Meanwhile in Irkutsk, Major Vining in charge of the deceived British prisoners in Siberia, wrote in his diary: “nothing has been sent us and no telegram, or letter has reached us…Our mail, an accumulation of some ten months is at Vladivostok, this could have been sent through ten times over…”.
It is claimed that the first international match in Soviet Russia was in 1922 when the Finnish Workers’ Sports Team played a team in Petrograd. However in May 1920, two years before the Finns crossed the frontier, Leonard Vining organised an international match between the British Army and a Soviet team in the city of Irkutsk.
The British, bolstered by a Sikh named Jiht Singh, played four matches, which they lost. Vining included a couple of rugby players in the team, who lacked skill but flattened the opposition and this brought loud cheers from the spectators on the touch line. The match against the German and Austrian former PoWs, who were now employed as guards, was a surprisingly friendly affair, but Vining was very irritated to lose 2-4.
Vining kept two footballs in his possession. One was used in the matches, but in the other, he placed his photographs between the bladder and the outer skin. These were never found in the searches by the Secret Police and he managed to smuggle them out of the country when he was released six months later.
A photograph smuggled out of Soviet Russia in Vining’s football
On 11th May 1920, Colonel Charles Wickham closed the British Military Mission to Siberia and took the train to Shanghai, where he caught a steamer and returned to the United Kingdom to start his new career with the Royal Ulster Constabulary.
He was upset that he had to leave behind the British prisoners-of-war in Irkutsk, but he had sent a positive update to the Army Council and Lord Curzon on 5th March and ensured that a carriage full of supplies was left for them with Captain Norman Stilling of the Duke of Wellington’s Regiment, who was seconded to the Foreign Office.
The supplies included 58 gallons of rum and 7,758 packets of cigarettes. It was a pity these never reached the prisoners because they ended up on starvation rations, when they refused to work for the Bolshevik commissars.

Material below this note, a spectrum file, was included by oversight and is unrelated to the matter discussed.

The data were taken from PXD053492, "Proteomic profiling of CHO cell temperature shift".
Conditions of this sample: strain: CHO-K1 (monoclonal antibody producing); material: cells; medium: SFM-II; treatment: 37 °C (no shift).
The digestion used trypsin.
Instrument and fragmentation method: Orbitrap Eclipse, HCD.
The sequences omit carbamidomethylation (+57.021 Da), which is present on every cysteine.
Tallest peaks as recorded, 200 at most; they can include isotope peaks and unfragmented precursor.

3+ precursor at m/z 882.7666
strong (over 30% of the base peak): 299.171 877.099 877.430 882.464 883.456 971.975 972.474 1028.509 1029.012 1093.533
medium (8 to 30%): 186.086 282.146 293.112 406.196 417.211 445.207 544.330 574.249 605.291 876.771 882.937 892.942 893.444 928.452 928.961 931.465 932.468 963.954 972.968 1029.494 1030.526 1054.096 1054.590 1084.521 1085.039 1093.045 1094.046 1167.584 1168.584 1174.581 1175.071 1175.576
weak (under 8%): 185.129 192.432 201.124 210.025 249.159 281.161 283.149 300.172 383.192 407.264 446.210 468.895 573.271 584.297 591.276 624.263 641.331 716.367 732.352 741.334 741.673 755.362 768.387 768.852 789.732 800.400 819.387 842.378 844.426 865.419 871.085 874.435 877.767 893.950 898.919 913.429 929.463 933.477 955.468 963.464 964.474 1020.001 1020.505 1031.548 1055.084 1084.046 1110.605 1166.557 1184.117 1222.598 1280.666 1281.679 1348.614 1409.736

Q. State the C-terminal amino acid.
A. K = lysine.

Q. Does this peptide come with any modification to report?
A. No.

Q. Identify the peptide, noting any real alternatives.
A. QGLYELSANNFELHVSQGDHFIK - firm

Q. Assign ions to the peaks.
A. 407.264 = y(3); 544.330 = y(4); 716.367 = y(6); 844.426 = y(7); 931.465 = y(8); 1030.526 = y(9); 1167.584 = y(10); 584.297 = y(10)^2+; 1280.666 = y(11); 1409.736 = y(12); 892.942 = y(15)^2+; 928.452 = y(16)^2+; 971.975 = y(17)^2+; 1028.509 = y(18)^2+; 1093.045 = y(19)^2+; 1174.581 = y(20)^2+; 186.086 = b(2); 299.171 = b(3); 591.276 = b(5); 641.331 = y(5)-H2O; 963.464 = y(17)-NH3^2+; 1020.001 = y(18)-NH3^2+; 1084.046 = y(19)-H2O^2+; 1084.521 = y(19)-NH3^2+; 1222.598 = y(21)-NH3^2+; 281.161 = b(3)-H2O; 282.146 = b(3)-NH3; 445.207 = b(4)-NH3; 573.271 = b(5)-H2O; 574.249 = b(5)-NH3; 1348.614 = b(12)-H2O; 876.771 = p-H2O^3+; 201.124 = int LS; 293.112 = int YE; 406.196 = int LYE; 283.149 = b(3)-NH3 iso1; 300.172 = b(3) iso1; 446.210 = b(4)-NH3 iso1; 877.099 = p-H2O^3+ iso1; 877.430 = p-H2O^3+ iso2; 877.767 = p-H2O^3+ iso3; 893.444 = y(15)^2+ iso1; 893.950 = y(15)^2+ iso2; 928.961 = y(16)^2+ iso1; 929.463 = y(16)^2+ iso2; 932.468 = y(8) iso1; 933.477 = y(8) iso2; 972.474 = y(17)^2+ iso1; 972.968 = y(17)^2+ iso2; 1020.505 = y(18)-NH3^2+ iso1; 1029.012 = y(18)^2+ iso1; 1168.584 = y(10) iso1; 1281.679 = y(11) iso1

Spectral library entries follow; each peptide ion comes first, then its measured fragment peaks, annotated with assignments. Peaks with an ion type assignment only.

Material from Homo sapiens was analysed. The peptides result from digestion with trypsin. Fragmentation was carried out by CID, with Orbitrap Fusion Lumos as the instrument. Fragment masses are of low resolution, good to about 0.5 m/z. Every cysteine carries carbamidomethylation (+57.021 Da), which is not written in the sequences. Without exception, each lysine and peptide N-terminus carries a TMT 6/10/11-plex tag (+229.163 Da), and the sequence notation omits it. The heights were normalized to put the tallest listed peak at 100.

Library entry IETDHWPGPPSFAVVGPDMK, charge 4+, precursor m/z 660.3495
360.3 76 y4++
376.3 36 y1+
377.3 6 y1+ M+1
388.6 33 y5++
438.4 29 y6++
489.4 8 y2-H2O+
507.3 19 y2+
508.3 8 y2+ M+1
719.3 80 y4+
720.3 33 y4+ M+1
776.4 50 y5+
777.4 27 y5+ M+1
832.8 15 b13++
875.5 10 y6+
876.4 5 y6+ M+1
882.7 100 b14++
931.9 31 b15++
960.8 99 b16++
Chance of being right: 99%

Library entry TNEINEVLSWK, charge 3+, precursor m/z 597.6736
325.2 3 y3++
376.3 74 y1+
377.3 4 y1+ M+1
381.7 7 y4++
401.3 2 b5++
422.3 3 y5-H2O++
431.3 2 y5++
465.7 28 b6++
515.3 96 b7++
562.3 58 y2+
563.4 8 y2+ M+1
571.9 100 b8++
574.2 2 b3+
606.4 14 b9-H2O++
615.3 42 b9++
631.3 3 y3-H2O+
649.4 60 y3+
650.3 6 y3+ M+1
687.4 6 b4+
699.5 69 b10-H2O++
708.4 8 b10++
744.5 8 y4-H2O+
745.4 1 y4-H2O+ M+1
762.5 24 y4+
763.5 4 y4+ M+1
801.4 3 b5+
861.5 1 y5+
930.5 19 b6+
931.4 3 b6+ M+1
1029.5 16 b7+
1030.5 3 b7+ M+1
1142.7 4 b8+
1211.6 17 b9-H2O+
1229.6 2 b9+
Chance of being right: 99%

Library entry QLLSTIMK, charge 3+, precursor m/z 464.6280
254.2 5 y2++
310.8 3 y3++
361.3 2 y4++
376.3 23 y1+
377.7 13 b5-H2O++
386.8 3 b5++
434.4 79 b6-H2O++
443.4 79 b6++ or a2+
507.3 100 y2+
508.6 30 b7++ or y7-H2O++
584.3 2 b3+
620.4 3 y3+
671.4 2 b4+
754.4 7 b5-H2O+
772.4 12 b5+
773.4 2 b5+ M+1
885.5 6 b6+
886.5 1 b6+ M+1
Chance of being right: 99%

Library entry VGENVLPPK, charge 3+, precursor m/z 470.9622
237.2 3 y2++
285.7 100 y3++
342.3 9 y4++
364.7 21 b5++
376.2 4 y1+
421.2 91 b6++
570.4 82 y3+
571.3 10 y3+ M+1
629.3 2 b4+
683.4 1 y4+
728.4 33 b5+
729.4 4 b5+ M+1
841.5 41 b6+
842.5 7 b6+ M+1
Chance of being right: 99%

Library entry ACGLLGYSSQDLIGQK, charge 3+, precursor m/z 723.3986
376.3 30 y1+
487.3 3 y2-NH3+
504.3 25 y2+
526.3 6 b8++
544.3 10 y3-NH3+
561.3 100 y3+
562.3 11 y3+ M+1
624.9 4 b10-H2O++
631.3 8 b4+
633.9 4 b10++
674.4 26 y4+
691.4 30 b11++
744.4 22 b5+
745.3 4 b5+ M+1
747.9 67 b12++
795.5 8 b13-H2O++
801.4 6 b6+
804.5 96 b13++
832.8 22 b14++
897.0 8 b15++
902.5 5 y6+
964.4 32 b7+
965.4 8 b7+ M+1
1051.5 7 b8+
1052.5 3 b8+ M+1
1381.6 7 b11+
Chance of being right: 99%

My mother, whose name is on the Bletchley Park Roll of Honour for those who worked in Signals Intelligence during the War, was selected to march past Buckingham Palace on VE Day 1945.
She was posted to HMS Flowerdown as a Morse operator soon after her 18th birthday and listened to German and Italian radio messages from Libya and the Mediterranean. She took down code words for alphabet and cipher for numbers; the hardest part was mid sentence at the end of the page when she had to move the carbon paper and cardboard (everything was recorded in triplicate) without missing a letter. She reported “Benghazi Gone!” when it was re-captured by the 8th Army in November 1942.
By May 1945, she had moved to HMS Hornbill and after Victory in Europe, she volunteered for overseas work, sailing to Colombo on the SS Athlone Castle before working in Bombay (Mumbai) for ten months. In 1946, she deployed to South Africa on the aircraft carrier HMS Vindex, joining a female officer and a nurse, whose floor she slept on rather than being alone in a 20 bunk cabin!
The train with Rex Carthew that arrived in Irkutsk to collect the British prisoners and refugees at the beginning of April also brought an American, named Hector Boon. It seems strange that at a time when everyone sought to escape from Bolshevik Russia, this mysterious man arrived and rented a lavish apartment in the middle of Irkutsk.
Was he an American spy like Margueritte Harrison in Moscow, or merely an enterprising, but naive, businessman who didn’t understand that the Soviet system banned all capitalist trade?
Whatever his ulterior purpose, he was most generous to Brian Horrocks and the abandoned British prisoners by giving them food and money to buy clothes. I haven’t found any subsequent trace of him other than his signature on the back of a photograph later in 1920, when he gives his address as 46 Upper Park Road, a large house in a leafy suburb of North London!